Convergence time to Nash equilibrium in load balancing

Eyal Even-Dar, Alex Kesselman, Yishay Mansour

Research output: Contribution to journalArticlepeer-review


We study the number of steps required to reach a pure Nash equilibrium in a load balancing scenario where each job behaves selfishly and attempts to migrate to a machine which will minimize its cost. We consider a variety of load balancing models, including identical, restricted, related, and unrelated machines. Our results have a crucial dependence on the weights assigned to jobs. We consider arbitrary weights, integer weights, k distinct weights, and identical (unit) weights. We look both at an arbitrary schedule (where the only restriction is that a job migrates to a machine which lowers its cost) and specific efficient schedulers (e.g., allowing the largest weight job to move first). A by-product of our results is establishing a connection between various scheduling models and the game-theoretic notion of potential games. We show that load balancing in unrelated machines is a generalized ordinal potential game, load balancing in related machines is a weighted potential game, and load balancing in related machines and unit weight jobs is an exact potential game.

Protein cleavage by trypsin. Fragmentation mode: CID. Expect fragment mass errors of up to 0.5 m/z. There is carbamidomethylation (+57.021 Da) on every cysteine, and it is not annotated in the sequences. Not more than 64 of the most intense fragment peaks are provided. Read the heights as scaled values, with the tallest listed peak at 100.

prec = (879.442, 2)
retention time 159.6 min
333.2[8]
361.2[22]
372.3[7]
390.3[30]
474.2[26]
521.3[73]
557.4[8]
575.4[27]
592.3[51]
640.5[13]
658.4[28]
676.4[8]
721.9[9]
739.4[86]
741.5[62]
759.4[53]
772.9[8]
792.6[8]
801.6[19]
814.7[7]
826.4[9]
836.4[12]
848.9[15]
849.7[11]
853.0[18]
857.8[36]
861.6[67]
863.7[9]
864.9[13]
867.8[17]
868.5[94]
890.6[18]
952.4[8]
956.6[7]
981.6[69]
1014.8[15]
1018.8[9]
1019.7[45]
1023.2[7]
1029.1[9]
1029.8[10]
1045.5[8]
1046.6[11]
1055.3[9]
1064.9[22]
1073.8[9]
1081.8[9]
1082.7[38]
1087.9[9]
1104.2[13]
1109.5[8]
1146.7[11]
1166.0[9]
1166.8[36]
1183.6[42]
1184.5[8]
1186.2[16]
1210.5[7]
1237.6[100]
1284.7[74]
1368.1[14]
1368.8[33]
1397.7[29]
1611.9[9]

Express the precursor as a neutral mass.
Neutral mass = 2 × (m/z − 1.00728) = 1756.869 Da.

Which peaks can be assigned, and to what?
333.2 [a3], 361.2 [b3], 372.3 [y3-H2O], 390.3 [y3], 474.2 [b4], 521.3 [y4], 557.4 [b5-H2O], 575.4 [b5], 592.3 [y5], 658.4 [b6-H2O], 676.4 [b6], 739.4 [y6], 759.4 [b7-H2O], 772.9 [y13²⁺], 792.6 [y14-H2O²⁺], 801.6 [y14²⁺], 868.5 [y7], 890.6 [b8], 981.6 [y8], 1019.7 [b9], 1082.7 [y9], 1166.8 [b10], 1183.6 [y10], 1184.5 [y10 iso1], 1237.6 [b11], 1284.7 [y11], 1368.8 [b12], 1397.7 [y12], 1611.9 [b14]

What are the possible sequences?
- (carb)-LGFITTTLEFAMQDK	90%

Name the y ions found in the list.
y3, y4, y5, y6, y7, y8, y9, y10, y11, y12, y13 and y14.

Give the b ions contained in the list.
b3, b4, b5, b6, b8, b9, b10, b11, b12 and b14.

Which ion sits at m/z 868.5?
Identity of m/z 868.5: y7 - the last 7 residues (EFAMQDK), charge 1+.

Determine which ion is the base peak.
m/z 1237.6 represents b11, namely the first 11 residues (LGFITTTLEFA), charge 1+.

Original languageEnglish
Article number1273348
JournalACM Transactions on Algorithms
Issue number3
StatePublished - 1 Aug 2007


  • Convergence time
  • Game theory
  • Nash equilibrium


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